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Lasagna BGA cooler
Lasagna BGA cooler
Abstract: Lasagna coolers have been popping up on the finer BGA chipsets out there, too bad OEM's aren't taking notice. Any way, read our review and see if it right for you.

 Manufacturer  Category  Published  Author 
Tennmax   Cooling / Heatsinks   Jun 16, 2000   Max Page  

Lasagna BGA cooler Review

Overclocking is approaching the level of a fine art. No longer is it simply a matter of influencing the main processor to perform leaps ahead of its intended speed. No, now we begin to tinker with the effects that memory, motherboard, and other components - nay, even sub-components - have on our ability to yank ever more performance from that small slab of silicon.

One such component is in the form of a BGA chipset at the very base of the processor slot on the motherboard. Routinely these chipsets come with a lame green heatsink, which, more often then not, forgoes even a trace of thermal compound in its interface. Stuck with OEM's cramming lack-luster cooling solutions down our throat, a few alternatives have surfaced. With the steady increases in power, speed and worst of all heat coming from silicon valley this is a welcome sight.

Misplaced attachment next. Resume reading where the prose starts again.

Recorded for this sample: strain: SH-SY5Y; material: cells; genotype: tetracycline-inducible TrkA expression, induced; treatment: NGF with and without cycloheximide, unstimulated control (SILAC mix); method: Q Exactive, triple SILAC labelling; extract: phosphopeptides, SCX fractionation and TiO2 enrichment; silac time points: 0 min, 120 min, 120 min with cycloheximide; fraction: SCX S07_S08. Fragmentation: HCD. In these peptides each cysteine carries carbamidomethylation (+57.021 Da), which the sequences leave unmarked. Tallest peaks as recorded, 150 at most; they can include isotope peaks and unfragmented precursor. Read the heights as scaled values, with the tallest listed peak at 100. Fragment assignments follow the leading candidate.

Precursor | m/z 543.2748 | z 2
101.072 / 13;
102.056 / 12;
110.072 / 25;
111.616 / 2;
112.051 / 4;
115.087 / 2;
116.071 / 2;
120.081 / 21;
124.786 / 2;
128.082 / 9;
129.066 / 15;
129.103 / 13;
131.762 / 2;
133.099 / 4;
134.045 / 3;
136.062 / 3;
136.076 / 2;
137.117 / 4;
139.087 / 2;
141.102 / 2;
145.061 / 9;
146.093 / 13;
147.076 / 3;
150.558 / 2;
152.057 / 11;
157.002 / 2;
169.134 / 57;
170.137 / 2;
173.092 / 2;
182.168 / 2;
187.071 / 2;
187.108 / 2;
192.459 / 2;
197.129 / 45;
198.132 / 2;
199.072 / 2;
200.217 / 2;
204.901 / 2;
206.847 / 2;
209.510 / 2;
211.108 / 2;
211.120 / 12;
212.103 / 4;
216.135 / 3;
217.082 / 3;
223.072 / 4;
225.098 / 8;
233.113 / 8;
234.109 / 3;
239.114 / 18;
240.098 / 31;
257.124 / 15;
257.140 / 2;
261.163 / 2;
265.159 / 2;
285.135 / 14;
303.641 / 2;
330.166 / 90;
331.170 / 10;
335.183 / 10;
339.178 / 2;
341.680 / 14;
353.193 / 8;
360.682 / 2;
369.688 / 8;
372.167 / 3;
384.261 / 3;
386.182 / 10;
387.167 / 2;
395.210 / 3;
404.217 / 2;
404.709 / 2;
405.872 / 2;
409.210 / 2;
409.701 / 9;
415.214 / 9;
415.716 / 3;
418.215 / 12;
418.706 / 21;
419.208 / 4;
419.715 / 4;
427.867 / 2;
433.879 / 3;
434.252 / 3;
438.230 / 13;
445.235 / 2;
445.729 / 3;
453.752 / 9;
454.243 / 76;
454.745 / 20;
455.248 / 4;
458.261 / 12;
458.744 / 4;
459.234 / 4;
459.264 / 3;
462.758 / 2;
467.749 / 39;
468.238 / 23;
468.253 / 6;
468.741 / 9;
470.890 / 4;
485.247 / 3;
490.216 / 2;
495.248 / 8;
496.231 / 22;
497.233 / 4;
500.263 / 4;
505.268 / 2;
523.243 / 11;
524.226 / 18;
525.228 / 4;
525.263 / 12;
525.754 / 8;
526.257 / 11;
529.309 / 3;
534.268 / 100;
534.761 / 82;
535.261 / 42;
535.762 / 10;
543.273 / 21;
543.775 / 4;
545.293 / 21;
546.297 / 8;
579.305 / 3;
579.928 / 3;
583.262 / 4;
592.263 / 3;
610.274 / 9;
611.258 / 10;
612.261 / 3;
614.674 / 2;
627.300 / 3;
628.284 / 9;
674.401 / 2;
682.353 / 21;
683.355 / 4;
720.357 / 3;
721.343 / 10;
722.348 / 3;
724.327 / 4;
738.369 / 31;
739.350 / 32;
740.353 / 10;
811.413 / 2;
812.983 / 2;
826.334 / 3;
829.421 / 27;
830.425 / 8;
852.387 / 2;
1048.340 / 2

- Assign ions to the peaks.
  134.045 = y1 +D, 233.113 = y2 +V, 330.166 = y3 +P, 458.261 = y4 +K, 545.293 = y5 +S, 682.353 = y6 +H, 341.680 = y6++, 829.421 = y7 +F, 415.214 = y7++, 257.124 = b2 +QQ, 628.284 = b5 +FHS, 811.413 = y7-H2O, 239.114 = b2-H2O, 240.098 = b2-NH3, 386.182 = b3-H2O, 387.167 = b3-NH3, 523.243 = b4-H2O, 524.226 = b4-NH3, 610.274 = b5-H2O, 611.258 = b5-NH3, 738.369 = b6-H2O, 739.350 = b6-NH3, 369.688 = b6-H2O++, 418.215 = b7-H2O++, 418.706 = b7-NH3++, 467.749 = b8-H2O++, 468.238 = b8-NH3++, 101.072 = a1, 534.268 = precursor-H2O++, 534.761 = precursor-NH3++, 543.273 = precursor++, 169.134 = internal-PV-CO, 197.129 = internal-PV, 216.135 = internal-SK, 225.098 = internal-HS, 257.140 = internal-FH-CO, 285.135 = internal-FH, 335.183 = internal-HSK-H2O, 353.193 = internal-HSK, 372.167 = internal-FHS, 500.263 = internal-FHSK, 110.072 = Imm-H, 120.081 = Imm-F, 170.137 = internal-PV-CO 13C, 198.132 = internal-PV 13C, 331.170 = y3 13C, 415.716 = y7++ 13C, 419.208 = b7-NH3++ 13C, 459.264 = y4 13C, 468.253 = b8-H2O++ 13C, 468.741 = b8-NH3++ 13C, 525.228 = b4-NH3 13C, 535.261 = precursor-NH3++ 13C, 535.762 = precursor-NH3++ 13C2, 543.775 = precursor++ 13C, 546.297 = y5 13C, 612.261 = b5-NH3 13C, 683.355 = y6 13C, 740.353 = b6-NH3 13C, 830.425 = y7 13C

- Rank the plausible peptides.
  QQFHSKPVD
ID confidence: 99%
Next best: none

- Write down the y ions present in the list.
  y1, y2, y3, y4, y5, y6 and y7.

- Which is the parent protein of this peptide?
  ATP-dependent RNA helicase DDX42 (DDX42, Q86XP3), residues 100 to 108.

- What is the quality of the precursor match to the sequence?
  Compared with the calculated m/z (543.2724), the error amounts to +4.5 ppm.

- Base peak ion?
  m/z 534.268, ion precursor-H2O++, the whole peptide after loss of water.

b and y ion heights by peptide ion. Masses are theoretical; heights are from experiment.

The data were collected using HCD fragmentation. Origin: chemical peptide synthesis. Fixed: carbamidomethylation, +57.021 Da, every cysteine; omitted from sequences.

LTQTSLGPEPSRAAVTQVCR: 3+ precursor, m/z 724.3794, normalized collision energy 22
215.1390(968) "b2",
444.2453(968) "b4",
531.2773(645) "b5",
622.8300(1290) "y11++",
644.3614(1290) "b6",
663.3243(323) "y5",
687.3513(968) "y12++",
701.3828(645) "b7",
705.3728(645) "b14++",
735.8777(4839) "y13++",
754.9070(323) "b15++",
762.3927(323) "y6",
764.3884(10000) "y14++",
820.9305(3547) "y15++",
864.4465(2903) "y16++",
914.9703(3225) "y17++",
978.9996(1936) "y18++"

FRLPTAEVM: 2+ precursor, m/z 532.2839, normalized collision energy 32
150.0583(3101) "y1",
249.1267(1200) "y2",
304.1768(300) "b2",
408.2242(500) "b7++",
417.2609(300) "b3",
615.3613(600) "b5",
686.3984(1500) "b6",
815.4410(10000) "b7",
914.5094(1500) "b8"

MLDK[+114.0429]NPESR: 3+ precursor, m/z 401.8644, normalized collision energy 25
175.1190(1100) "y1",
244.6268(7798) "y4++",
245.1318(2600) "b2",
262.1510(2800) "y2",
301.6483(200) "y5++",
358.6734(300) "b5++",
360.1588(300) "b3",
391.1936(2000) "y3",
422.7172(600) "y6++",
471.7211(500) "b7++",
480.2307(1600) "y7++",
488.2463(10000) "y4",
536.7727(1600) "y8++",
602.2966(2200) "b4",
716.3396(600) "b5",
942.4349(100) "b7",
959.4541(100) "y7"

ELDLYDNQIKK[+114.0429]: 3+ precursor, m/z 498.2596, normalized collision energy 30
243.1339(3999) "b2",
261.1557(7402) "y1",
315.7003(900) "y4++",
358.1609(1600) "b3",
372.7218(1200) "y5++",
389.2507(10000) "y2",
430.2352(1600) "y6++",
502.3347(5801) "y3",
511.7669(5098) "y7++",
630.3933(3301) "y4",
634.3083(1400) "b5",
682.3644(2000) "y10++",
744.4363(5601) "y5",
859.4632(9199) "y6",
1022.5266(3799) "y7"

The mildly expensive Lasagna BGA cooler is one such device, and one we were able to test out recently. The $19 US price tag leaves one looking desperately in search of an OEM who makes the things, and hopefully sells them at a better price. But no such luck.

What you get for you hard earned cash is at least satisfyingly better then buying a GFD these days. The cooler, some thermal compound, printed instructions (gasp!) and even extra pins in our case. Did I mention those instructions actually have words on them - Leufken take note! The unit is a well made sandwich of stamped out aluminum which has been riveted together to form a grill of sorts around a small fan. For the power hungry out there, the Lasagna even comes with a pass-through Molex power connector.

The premise of the device is this, passive heatsinks work by radiating their absorbed thermal energy to the surrounding air. Active heatsinks seek to improve on this convection cooling method by forcing more air over the heatsink material, hence increasing the amount of thermal energy removed. Spiffy active heatsinks try various methods to get the air being moved by the fan to do as much cooling work as possible. The Lasagna is one such attempt...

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Table of Contents:

 1: — Lasagna BGA cooler
 2:  Testing and Temperatures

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